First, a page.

To the girl that “had to get rid of” the nameless and “useless, not able to deal with” puppy with a belly full of rocks a year ago: Thank you for giving her to rescue instead of putting her down like you had threatened in your Facebook post.  I just want you to know that she’s safe, although I doubt that you care.  Because you didn’t care that she was hungry or thirsty.  Didn’t care that she was filthy.  Didn’t care that she was deaf.  You did care that she was a free puppy and took her home from the BYB who is just as guilty as you are.

Did you comfort her when she cried the first night she was away from her mother and siblings?  Did you hold and pet her when she got scared in her new “home”?  I like to think that you did do at least that for her.  I don’t know if it was you or her “breeder” who decided to spay her at 6/7 weeks old.  But I want you to know that she doesn’t seem to have suffered any damage from that surgery at a way too early age.

She is only alive because of the Louisiana Great Dane Rescue that always keeps an eye out for dogs that are discarded like her.  And we are happy that they chose us to adopt Echo.  See, that’s what we named her.  We figured even though she is deaf she deserves a name, just like any other pet or person…  Do you know that she knows a bunch of ASL signs that we use to communicate with her?  I doubt you even still think of her anymore.  She gets three meals a day and it took me a long time to get her to trust me that there will ALWAYS be another meal and that she doesn’t have to eat rocks and other things she found outside.  And that she doesn’t have to try and drink as much water until she got sick because there would always be more water later.

Yes, she is very spoiled and may not always “listen” to me when I tell her to do something but she sure couldn’t be any more loved.  She is my heart dog and every person and dog that meets her loves her immediately.  I am working with her on therapy dog training to get her registered as a Therapy Dog so I can take her to all kinds of places where she can bring love and joy to people in need of just that.  I just wanted you to know that she’s safe and loved, even though you will probably never get to read these words.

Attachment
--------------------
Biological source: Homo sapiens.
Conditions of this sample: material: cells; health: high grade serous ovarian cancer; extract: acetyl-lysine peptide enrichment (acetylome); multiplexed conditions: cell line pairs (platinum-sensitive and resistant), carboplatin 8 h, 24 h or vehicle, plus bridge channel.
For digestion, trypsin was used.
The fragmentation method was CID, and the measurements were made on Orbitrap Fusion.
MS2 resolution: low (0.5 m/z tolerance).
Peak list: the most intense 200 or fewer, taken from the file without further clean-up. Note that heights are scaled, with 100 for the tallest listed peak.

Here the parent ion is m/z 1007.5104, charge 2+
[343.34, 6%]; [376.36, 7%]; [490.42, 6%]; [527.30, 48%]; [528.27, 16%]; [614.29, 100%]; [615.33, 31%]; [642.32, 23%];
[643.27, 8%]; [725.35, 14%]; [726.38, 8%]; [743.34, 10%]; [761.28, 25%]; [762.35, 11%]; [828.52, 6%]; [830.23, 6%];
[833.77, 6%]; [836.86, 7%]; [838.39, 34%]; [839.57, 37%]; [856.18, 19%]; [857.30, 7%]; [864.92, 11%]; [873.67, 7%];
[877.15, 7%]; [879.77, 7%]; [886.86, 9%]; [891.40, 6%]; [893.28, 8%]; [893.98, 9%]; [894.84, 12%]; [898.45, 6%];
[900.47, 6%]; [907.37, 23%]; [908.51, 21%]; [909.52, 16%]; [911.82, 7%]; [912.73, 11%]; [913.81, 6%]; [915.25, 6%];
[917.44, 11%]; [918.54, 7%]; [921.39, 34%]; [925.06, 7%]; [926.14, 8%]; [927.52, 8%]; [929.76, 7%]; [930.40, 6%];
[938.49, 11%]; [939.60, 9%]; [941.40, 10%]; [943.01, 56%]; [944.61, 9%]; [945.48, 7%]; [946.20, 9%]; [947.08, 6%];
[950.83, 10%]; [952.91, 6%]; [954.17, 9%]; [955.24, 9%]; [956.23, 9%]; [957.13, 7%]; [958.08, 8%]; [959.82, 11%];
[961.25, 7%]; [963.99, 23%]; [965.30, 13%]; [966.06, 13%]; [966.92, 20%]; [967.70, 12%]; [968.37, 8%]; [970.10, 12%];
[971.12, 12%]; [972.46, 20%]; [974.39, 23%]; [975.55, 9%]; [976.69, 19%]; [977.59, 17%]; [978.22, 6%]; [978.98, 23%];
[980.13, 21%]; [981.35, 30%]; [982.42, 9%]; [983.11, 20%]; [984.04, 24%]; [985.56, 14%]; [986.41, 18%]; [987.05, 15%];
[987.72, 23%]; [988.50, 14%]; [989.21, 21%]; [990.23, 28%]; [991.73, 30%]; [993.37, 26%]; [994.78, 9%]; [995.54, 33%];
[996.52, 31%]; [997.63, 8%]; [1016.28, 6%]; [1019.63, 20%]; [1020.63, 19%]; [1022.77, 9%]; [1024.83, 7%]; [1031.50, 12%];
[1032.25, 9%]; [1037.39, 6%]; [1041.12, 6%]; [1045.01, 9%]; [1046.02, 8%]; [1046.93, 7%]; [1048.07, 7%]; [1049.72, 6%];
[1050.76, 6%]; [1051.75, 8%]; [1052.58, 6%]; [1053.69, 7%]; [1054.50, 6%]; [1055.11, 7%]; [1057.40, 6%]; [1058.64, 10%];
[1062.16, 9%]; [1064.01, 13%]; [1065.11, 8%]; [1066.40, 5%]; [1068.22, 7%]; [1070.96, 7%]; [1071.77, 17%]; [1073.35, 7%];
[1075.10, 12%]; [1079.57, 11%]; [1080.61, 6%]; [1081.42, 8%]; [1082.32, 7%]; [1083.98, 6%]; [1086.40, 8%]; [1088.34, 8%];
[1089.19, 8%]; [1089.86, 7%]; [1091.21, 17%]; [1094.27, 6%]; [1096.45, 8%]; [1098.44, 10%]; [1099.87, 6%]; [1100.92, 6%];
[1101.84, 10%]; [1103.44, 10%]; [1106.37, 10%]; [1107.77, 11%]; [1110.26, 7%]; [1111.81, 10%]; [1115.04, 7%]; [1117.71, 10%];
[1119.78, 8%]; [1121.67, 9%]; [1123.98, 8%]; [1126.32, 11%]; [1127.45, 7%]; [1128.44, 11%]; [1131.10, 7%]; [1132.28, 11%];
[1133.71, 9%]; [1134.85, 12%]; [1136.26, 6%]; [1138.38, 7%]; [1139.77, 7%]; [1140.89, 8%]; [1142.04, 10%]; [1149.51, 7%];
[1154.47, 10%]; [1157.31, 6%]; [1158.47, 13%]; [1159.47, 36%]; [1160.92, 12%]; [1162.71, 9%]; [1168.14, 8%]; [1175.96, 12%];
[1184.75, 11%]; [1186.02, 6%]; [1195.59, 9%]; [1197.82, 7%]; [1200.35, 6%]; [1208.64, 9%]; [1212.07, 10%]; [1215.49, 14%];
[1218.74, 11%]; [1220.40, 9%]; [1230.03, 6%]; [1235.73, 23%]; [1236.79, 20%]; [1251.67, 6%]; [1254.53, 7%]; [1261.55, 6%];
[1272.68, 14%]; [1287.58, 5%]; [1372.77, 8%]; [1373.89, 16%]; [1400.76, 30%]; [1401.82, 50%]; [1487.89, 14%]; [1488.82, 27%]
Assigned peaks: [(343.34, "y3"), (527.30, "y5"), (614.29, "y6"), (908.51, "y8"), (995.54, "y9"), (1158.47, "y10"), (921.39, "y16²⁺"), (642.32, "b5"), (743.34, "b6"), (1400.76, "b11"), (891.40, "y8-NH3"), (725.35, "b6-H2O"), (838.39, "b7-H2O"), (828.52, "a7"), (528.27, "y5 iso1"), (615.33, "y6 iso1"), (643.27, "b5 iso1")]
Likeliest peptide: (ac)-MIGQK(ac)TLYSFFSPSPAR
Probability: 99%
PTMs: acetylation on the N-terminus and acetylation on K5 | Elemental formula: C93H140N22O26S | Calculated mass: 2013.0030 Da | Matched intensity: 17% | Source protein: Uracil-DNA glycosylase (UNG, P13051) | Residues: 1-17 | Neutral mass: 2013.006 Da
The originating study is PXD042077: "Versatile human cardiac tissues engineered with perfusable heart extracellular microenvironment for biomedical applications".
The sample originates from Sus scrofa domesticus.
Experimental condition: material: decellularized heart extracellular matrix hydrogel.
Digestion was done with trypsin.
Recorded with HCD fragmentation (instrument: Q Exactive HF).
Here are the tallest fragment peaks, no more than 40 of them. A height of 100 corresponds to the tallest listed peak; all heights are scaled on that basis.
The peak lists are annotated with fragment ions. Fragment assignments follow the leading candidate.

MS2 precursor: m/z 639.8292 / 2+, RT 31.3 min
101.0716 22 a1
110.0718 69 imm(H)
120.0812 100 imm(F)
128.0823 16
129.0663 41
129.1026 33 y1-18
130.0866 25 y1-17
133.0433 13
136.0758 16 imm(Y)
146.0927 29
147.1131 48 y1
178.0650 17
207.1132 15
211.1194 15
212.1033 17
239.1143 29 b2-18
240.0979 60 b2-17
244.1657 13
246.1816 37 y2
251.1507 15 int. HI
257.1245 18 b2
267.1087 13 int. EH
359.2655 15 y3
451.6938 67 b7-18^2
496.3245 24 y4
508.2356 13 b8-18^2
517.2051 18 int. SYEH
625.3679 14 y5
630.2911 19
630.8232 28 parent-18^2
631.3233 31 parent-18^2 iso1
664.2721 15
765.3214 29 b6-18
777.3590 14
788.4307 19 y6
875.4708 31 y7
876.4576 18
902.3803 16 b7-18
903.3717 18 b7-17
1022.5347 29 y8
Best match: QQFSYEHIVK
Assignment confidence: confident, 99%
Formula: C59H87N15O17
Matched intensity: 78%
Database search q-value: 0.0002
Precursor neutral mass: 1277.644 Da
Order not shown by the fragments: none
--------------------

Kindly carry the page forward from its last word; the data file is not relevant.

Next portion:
We are so glad that Echo finally gets to enjoy the life that she’s always deserved. A big thank you to the kind woman who adopted this sweet pup!

All image source: Photokraut.wordpress.com

 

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Winner, winner, chicken dinner!

Echo just passed her AKC CGC Test with flying colors!!  I know for some people this may be no big deal but for Echo and myself it is.  She was deemed stupid and useless by her “breeder” and first owner.  Yet she keeps showing everyone that SHE CAN!  Whatever she wants to do, she can do!  I love my “little girl” and am beyond proud of this accomplishment!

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What an Amazing Adoption Count this past Weekend!

Adrienne Balfour Huertas's photo.

“I am so thankful to all the FOSTER HOMES who clean up, transport, love and train our dogs so we can have weekends like this.

These adoptions are Harris County Veterinary Public Health Division dogs, who, mostly, had run out of time in the shelter.
(Editor’s note: When a dog runs out of time it is killed by shelter staff. )

If you’d like to become a foster for K-9 Angels Rescue – Houston, TX please send me a message.”

Mary Tipton
Co-founder and Intake Coordinator
Mary@k-9AngelsRescue.org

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2015 Homes For Dogs National Pet Adoption Weekend

WHAT:     HOMES for DOGS NATIONAL PET ADOPTION WEEKEND
WHERE:  K-9 Angels Adoption Center – 5533 Weslayan  Houston, TX 77005   [map link]
WHEN:    Saturday and Sunday August 1st and 2nd  2015
TIME:      Sat  9am – 2pm CT     Sun 11am – 3:30pm CT
REGISTRATION:   no registration necessary


K-9 Angels Rescue is teaming up with Coldwell Banker Real Estate and Adopt-a-Pet.com, North America’s largest non-profit pet adoption web site, on August 1st and 2nd for the first-ever Homes for Dogs National Pet Adoption Weekend.
 * * *
This nationwide event is part of the “Homes for Dogs Project,” a national campaign hosted by Adopt-a-Pet.com and Coldwell Banker, which aims to find homes for 20,000 adoptable dogs in 2015.  To help reach this goal, shelters and rescue groups in the Adopt-a-Pet.com network, along with local Coldwell Banker® offices across the United States, are joining forces for one of the largest adoption events of the year.